First and foremost, we always look for good students, or players that we feel can represent the program well in the classroom and the community as well as on the field. Creative players obviously will always stand out, but we look for various types of players. The ability to play in numerous positions is often a coach’s dream, but I also tend to look at how players conduct themselves in team huddles, how they motivate and communicate with their team, and how they interact with coaches and officials.

How should a recruit prepare an introductory email that will be read by and useful to a college coach?

 

It is always beneficial to do a little research on each College and the team itself. I think recruits and coaches are all a little put off by generic emails so anything that shows you have looked into the team will always be appreciated. Including any kind of footage is also highly appreciated, as well as a personal touch. I really enjoy getting emails that also tell me a little about the student-athlete, anything that makes you stand out from everyone is definitely memorable!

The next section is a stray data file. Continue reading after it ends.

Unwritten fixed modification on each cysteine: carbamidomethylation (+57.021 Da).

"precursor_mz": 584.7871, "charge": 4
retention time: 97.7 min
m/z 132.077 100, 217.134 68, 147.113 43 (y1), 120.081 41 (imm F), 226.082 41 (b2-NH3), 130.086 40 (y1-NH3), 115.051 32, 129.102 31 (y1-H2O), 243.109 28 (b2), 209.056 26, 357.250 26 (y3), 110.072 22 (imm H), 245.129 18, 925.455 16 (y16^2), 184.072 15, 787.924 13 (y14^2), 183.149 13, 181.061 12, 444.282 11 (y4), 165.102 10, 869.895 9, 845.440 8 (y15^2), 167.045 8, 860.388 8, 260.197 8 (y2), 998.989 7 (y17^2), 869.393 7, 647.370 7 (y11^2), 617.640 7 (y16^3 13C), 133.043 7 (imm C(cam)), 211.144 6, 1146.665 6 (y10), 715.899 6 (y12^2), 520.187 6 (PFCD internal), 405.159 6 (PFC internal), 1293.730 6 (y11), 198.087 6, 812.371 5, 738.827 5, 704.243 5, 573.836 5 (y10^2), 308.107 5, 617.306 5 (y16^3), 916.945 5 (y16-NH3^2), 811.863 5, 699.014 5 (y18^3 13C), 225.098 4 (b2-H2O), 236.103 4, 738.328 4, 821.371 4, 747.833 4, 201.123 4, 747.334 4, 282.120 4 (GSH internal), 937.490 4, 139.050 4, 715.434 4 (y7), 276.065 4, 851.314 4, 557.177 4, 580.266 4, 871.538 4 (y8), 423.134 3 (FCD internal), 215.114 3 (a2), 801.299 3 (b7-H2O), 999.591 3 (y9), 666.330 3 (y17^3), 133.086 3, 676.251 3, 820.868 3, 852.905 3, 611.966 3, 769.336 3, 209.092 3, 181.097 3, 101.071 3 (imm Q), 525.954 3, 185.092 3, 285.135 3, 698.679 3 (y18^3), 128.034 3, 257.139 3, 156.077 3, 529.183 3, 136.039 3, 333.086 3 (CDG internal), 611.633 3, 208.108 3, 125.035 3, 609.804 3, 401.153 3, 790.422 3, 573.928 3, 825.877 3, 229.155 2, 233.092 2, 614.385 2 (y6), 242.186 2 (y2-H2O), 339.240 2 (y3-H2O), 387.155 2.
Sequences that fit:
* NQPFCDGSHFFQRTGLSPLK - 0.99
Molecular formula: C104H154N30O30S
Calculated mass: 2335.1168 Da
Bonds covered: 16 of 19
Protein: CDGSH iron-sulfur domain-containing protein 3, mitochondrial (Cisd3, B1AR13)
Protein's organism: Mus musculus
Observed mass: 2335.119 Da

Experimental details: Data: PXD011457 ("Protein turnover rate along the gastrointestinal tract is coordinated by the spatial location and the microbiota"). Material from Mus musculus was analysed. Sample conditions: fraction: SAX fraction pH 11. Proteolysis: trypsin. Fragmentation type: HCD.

How important are 3rd party recruiting companies for you in finding athletes?

 

Recruiting websites are a helpful tool in finding players. For players, we are unable to find at showcases, or for us to find players that were not previously on our radar, they are an asset. There are some great companies out there that truly help the student-athlete find the right fit for them!

We also use a recruiting website that allows us to showcase our players to 4-year colleges, so for us, it is a bonus in all respects. We use it as a recruitment tool for our players so that we can promote them directly to the 4-year coaches that may not be able to see their games in person.

Since COVID, two of our top five most popular articles at The Recruiting Code are now related to Junior Colleges. Have you noticed a difference in your recruiting at Motlow State?

 

With the restrictions placed on everyone since the pandemic started, I think we all saw a difference. Most athletes started to be open to the idea of different levels, or at least open to hearing about opportunities at all levels. I have had numerous conversations with players this year that ended up committing to prestigious programs, about the benefits of the Junior College route. Especially early into the pandemic, we did see a noticeable difference in just how many players were open to all levels and sizes of schools. I have also had many players who ended up signing elsewhere, recommend us to their teammates. We have talked with more club coaches who are trying to give their players options. The effect of the pandemic, recruitment-wise, is something that I feel will continue to have a trickle-down effect for the next few years!

Why do you think athletes should consider a Junior College? What are the benefits of a community college specifically?